The traditional Party in Odessa follows a bounce that’s just short of frantic: It’s a funny song, a peasant gone wild in the big city: “The guy with no suspenders is the one who loses his pants,” more or less. The band ramps it up doublespeed at the end.

Dark Is the Night, a new original with music by London features stark violin against mournful washes of accordion punctuated by spare cimbalom. If John Lennon had grown up in a shtetl somewhere in Eastern Europe, he might have written something like this.The title track is another London original; Sklamberg delivering a homoerotic Yiddish lyric over a happy bouncing melody that’s part early Beatles, part joyous shtetl stomp, taking an abrupt, welcome detour into a minor-key romp livened by the trumpeter’s terse, muted attack. Darriau’s Three-Ring Sirba is next, a bittersweet waltz fueled by the composer’s enigmatically sailing clarinet.

The bolero-tinged Vi Lang, London’s adaptation of David Edelstadt’s poem Vakht Oyf! sets Sklamberg’s understatedly imploring vocals against an elegantly slinky backdrop lowlit by funereal organ and latin-flavored horns, up to an uneasily shadowy, psychedelic outro underpinned by London’s insistent piano and Richie Barshay’s tumbling drums. Likewise, Sklamberg’s arrangement of Chava Alberstein’s Ver Firt Di Ale Shifn? (Who Guides the Ships?) has a moody late Beatlesque resonance and a boomy Barshay bolero beat. Then the band picks it up with the lickety-split Shushan Purim, contemplating the hangover of all hangovers. In case you’re wondering how to say “blotto” in Yiddish, the word is “farshnoshket.”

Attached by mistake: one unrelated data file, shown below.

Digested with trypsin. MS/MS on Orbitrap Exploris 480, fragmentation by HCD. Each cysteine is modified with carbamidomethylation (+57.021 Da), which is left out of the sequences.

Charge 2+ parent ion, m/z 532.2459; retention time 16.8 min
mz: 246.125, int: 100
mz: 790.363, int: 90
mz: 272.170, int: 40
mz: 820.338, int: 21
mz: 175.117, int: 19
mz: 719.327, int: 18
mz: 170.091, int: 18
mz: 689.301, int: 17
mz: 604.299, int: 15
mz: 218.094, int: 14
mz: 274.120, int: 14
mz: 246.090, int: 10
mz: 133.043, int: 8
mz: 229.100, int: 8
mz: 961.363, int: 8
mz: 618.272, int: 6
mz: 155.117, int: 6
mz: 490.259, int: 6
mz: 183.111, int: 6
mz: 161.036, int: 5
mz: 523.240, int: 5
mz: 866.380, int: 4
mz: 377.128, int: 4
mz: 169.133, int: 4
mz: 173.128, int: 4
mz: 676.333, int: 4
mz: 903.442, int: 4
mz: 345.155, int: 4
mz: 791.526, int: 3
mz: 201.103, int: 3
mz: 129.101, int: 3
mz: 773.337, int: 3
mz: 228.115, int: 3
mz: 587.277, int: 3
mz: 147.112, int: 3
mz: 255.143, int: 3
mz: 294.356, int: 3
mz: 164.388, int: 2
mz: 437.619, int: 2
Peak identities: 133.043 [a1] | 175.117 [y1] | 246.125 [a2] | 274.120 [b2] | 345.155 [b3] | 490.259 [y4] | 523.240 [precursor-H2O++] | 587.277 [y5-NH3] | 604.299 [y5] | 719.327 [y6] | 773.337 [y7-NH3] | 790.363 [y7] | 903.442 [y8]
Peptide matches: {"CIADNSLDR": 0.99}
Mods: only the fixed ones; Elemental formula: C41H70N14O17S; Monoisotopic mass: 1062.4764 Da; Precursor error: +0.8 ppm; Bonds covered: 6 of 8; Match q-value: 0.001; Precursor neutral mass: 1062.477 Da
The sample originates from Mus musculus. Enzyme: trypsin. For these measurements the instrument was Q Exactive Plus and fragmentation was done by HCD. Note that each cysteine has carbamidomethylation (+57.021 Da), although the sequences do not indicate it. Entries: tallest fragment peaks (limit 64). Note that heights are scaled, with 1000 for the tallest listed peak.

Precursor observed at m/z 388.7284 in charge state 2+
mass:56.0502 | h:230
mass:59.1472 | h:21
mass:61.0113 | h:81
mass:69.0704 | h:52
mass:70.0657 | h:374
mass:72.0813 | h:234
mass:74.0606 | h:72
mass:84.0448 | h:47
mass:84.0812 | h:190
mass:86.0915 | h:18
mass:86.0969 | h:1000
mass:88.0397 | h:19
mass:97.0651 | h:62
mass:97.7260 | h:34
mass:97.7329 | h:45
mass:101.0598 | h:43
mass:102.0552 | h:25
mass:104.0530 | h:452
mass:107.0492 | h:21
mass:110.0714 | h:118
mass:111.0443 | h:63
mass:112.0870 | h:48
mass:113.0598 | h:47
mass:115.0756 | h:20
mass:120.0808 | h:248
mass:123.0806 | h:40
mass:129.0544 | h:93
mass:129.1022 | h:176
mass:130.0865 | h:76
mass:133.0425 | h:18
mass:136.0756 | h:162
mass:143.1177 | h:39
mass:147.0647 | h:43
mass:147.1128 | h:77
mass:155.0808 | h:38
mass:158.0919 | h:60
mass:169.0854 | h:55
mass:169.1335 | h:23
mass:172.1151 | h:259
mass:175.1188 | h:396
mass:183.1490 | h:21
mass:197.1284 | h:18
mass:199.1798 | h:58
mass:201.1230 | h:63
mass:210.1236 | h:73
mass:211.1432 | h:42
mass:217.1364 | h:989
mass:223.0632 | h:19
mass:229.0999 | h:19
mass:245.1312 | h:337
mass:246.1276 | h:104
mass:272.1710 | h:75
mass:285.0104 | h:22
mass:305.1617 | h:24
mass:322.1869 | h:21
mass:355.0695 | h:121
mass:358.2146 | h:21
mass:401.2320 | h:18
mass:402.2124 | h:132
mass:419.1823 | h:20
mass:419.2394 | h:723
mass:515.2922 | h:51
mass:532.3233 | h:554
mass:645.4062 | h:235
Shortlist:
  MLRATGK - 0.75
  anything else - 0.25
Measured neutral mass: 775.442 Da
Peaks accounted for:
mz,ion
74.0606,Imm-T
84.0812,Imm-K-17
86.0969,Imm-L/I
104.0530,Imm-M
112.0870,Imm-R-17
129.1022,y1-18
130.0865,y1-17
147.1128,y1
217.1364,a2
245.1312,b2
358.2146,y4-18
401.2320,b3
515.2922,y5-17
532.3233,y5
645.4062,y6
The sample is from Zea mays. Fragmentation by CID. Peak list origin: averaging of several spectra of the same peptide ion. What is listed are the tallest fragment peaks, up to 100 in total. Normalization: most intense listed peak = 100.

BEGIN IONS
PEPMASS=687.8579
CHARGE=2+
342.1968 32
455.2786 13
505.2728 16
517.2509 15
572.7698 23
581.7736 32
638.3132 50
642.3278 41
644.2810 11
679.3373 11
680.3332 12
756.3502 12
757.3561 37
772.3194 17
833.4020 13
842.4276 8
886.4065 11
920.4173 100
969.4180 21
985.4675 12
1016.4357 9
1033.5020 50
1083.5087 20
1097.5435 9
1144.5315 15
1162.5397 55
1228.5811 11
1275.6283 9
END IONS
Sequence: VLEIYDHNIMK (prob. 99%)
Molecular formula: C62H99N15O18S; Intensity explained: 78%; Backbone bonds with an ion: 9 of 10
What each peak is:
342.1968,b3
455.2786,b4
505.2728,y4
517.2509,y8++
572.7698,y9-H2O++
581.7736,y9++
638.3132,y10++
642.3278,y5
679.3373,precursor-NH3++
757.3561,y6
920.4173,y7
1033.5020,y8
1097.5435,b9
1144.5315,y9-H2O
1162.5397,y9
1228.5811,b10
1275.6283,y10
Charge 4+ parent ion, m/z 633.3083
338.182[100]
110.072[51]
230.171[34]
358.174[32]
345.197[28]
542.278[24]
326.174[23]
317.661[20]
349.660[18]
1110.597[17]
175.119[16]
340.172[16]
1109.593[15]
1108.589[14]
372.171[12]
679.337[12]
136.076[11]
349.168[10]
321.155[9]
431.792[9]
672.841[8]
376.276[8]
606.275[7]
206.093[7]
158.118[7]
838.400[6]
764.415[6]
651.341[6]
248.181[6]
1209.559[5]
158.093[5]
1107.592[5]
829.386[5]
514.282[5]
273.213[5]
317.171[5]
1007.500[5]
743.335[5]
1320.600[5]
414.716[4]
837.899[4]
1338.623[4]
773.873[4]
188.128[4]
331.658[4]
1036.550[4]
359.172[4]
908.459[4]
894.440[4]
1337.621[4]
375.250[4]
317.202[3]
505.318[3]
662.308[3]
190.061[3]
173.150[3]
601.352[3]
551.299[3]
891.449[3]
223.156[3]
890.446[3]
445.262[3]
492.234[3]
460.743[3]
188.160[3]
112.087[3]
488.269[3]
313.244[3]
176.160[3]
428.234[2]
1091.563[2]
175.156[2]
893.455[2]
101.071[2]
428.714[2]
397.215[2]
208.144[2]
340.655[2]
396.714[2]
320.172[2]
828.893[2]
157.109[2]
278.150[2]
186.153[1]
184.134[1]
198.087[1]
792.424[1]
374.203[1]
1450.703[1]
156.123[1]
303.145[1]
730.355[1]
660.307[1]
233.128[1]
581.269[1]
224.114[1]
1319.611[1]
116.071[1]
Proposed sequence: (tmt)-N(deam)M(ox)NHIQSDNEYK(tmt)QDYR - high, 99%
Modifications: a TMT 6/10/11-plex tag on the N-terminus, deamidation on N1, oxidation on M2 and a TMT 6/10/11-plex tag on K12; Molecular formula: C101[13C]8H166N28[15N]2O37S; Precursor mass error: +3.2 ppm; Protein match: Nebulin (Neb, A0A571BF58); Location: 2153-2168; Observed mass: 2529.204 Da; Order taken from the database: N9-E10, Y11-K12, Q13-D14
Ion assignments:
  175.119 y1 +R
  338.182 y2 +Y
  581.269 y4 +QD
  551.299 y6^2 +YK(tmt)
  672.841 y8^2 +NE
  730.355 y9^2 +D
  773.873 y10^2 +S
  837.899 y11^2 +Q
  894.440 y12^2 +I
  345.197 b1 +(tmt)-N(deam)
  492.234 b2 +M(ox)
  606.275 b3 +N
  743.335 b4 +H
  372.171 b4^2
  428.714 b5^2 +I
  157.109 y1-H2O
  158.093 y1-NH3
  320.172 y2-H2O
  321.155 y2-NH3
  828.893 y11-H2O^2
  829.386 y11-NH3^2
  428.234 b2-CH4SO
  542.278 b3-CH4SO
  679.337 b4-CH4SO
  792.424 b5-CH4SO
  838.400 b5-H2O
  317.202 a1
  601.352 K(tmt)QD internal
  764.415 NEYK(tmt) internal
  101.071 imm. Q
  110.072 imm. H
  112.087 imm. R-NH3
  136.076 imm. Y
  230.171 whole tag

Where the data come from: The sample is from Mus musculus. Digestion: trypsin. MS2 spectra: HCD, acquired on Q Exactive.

Green Violin, a London instrumental, has a dramatic ba-BUMP bounce and delicious Middle Eastern chromatics. Der Mames Spigl (Mama’s Mirror), a minimalist dirge by Gutkin with lyrics by Masha Shtuker-Paiuk, grimly contemplates the ravages of age. Even grimmer is the swaying, ominously Turkish-flavored murder ballad Tayer Yankele (Poor Yankele), Paul Morrisett’s guitar steady as the whole band builds a haunted call-and-response. It’s the album’s most epic and arguably best number.

The band handles the traditional, chromatically fueled dance Shtetl MO with a bouncy restraint that explodes on the chorus and then builds to a lickety-split romp as the horns blaze. The album winds up with Mazltov, a tender folk-rock waltz. Over the decades, the Klezmatics have put out some great albums and this one is probably in the top three along with their 2011 Live at the Town Hall album and their iconic 1997 collection, Possessed. The band are currently on US tour; their next show is at the Freight & Salvage, 2020 Addison St. in Berkeley, CA on Dec 21 at 8 PM. Advance tix are $28.

The Rich Past and Edgy Future of Jewish Music Live at Lincoln Center

Last night at Lincoln Center, singer/accordionist Olga Mieleszczuk’s Polesye Project and the Shofar Trio made their American debuts in an often riveting program that spanned some of the best of Jewish music from the 19th century to the present, both melodically and lyrically. With a nuanced, expressive voice that ranged from plaintive and haunting to coyly whimsical, Mieleszczuk led her band – Ittai Binnun on multi-reeds and guitar and Uri Sharlin on accordion and piano, with the Klezmatics’ Lisa Gutkin guesting on violin – through an eclectic set of material from the repertoire of 1930s-era Polish-Canadian chanteuse Mariam Nirenberg. Nirenberg hailed from Polesye (now encompassing adjacent parts of Poland, Belarus, the Ukraine and Russia), “one of the wildest and most mysterious regions,” as Mieleszczuk put it, managing to make an escape just as Hitler’s reign of terror was getting underway. The songs she brought with her spanned much of the Jewish diaspora in Europe, as well as a similar range of emotional terrain rich with irony and dark humor.

The band opened with a sad brooding, klezmer waltz and closed with a lushly glimmering art-rock version of a Yiddish pop hit from the era that Nirenberg had recast as a lullaby. In between, they romped through a couple of dance numbers livened with Gutkin’s alternately wry and biting lines, a bitter deathbed ballad from Russia, a jauntily sardonic number about a guy who can’t seem to hook up with any of the girls at the party despite his fancy shoes, and a swooping and then sweepingly triumphant take of the old Ukrainian folk song Akh Odessa, done as more of an adventurous immigrant’s tale than nostalgic look back.